These Mexican traditions have been tweaked for an American audience so that here the holiday tends to be “a remembrance of the dead but a party for the living,” said Brandi Carney of Margate, an artist vendor participating in the event for the second time this year.

The evening begins in Huizenga Plaza with Aztec dancers as well as mariachi and classical Mexican musicians on the stage. Be sure to wear your best skeleton garb as many people will be dressed up. Even children in strollers will wear skeleton onesies, said Jim Hammond, founder and executive producer of the Florida Day of the Dead Celebration.

Finish off your costume by having your face painted colorfully and intricately like a sugar skull, a favorite holiday sweet sold in markets throughout Mexico at this time of year.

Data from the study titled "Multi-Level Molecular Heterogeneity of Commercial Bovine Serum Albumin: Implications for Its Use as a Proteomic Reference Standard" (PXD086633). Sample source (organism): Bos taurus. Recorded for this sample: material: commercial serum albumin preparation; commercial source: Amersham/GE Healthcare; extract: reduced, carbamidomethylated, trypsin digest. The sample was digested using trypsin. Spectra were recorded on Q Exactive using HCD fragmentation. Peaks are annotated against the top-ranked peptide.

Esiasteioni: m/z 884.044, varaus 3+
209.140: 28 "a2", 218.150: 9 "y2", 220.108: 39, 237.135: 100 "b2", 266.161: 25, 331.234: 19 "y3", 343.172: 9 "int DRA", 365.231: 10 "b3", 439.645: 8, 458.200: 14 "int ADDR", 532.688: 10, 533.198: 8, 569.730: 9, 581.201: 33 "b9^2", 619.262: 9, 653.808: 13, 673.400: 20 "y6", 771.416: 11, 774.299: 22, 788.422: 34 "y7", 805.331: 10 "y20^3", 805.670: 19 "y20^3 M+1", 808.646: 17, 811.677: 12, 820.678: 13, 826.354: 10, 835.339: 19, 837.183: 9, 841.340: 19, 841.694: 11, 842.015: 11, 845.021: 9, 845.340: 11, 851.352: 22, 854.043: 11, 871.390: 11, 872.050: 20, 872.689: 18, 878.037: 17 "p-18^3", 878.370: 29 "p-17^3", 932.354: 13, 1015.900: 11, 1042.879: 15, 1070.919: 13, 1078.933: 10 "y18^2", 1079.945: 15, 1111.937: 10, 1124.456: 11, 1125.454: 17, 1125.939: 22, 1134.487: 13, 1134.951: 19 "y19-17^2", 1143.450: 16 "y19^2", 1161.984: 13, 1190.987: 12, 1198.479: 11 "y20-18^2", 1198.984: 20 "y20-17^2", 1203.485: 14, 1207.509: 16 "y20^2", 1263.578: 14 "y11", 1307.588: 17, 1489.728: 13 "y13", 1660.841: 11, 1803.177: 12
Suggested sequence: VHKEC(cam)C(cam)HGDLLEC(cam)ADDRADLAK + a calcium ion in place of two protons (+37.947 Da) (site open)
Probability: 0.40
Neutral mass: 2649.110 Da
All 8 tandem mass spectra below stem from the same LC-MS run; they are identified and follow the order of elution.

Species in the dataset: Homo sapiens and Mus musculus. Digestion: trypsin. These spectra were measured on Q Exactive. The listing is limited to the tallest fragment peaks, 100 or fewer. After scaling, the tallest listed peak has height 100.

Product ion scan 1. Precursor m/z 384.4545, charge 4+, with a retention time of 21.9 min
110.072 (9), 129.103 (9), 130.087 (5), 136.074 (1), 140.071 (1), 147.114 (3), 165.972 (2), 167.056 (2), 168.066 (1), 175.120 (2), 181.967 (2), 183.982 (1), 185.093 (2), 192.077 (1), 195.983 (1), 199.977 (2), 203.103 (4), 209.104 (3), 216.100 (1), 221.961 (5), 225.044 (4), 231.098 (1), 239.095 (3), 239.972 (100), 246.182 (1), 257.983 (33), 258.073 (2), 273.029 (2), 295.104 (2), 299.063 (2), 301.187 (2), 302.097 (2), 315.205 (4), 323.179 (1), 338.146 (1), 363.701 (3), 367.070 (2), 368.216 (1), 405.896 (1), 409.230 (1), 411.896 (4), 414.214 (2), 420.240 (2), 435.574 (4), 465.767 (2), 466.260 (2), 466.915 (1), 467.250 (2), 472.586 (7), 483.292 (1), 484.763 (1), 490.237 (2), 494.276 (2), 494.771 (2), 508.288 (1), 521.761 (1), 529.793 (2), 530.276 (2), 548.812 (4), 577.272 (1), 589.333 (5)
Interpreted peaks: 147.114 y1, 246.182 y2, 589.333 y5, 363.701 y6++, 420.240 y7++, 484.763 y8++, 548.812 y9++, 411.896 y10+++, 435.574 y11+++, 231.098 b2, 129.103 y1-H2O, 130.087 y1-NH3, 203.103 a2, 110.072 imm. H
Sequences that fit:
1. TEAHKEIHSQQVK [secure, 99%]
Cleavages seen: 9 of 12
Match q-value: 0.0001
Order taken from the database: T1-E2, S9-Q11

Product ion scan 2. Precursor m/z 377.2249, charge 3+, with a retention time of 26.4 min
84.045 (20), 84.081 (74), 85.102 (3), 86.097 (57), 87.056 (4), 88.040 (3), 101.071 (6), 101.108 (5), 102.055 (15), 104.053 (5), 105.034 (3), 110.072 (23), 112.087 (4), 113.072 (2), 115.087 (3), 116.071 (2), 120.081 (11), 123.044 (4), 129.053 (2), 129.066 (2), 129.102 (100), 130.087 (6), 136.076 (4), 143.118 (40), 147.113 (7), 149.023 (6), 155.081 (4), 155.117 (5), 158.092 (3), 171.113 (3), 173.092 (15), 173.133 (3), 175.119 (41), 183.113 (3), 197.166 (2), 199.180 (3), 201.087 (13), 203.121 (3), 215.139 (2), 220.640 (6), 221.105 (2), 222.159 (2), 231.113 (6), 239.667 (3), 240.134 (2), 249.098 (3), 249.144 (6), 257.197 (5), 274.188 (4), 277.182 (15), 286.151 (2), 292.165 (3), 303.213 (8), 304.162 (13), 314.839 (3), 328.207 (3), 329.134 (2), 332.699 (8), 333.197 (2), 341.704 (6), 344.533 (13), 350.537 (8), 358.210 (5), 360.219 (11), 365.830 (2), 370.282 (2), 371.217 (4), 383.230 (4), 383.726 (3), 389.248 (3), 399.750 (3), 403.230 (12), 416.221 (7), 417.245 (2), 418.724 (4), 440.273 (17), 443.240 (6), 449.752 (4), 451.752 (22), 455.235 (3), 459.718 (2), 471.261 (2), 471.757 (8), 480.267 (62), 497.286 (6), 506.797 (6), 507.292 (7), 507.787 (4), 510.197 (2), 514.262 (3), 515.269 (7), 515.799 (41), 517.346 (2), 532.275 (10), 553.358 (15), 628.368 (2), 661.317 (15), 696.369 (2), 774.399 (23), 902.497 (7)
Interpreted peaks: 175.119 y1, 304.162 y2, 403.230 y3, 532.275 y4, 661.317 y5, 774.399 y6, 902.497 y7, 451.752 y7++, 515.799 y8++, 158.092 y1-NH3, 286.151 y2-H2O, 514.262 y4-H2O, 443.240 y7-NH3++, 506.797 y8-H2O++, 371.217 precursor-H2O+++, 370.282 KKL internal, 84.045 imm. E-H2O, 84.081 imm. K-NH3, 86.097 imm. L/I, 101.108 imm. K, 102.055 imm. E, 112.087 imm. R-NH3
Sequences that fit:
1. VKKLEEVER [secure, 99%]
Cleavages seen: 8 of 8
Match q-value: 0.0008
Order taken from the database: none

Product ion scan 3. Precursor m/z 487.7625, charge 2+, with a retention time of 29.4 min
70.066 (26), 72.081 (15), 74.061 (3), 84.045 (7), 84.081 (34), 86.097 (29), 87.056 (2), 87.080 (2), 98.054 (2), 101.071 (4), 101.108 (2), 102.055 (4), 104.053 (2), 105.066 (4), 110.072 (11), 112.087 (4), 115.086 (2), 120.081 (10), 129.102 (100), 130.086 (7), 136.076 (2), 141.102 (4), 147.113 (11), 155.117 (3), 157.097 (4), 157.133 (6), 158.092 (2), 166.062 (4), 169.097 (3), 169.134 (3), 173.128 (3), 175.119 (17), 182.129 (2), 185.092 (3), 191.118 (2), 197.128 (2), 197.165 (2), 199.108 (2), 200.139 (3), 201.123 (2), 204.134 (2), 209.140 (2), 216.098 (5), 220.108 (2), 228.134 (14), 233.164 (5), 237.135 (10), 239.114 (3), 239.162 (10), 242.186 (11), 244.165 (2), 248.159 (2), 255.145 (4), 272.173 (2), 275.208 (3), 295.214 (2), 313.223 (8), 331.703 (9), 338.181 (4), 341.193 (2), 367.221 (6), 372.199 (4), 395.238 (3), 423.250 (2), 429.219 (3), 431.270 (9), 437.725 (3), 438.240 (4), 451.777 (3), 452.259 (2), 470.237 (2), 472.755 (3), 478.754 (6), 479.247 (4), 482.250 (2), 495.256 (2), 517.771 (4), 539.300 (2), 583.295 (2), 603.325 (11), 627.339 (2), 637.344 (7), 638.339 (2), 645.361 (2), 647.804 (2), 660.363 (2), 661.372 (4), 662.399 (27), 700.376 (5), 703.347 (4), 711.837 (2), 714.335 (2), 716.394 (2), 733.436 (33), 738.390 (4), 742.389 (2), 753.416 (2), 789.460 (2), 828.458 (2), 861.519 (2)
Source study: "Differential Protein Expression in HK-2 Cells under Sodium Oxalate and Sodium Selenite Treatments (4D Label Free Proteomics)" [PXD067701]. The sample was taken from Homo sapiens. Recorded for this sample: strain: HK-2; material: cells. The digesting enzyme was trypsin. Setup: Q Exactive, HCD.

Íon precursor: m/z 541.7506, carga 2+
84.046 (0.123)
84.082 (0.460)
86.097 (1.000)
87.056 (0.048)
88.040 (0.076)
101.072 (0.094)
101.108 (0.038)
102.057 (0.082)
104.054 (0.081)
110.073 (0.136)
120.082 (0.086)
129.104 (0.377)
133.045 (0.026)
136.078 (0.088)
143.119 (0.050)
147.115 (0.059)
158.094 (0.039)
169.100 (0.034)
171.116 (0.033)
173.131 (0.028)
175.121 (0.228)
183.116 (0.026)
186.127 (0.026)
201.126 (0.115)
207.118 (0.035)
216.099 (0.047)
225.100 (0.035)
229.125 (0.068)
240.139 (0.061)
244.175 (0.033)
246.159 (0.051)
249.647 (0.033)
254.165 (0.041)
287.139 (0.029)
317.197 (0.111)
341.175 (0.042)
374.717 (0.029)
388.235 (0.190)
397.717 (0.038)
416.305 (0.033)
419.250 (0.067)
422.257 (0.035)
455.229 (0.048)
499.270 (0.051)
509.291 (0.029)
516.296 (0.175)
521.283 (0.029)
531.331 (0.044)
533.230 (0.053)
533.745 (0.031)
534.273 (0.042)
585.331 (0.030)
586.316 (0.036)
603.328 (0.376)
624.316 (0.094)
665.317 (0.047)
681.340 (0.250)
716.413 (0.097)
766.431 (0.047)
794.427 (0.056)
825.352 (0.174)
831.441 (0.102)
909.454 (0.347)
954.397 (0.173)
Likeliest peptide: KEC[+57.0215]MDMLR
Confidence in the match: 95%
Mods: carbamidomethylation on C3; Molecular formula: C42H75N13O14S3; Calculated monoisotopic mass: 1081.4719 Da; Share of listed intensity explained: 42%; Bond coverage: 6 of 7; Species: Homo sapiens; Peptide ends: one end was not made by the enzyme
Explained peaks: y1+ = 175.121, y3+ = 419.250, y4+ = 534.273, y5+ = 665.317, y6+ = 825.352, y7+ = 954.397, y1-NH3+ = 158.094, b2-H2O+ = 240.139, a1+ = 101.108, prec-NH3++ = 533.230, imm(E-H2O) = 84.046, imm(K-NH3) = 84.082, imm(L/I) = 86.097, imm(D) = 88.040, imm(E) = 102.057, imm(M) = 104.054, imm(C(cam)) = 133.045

Here, too, you can learn to maneuver the giant papier-mâché puppets that will be part of the half-mile-long Skeleton Processional winding its way along Riverwalk. About 45 puppets will participate including a 16-foot-tall Frida Kahlo.

New this year will be a 19-foot-long alligator skeleton and a 17-foot-tall Aztec puppet. The larger figures require up to 17 puppeteers to give them personality and pep.

“People who arrive early will be able to get their hands on these giant puppets and help bring them to life during the parade,” said Hammond, who is also managing director of Puppet Network in Fort Lauderdale.

Skeletons on bicycles decorated as low-riders will clear the way for the groups or krewes that make up the procession. How you are dressed determines which of the 16 krewes you will join.

Pirate or Bride?

For example, you might attach yourself to the “rowdy and fun” Sugar Skull Pirates or the elegantly dressed Brides and Grooms. “It gives people a chance to wear their wedding finery once again,” Hammond said. But this time their makeup is that of sugar skulls.

The parade ends in the Arts District, where Mexican music and a dozen Latin American-inspired food trucks will be available for your dinner and dancing pleasure. When you’re done eating, toss your plate and view the 45 shiny low-riders on display or shop the Craft Crypt.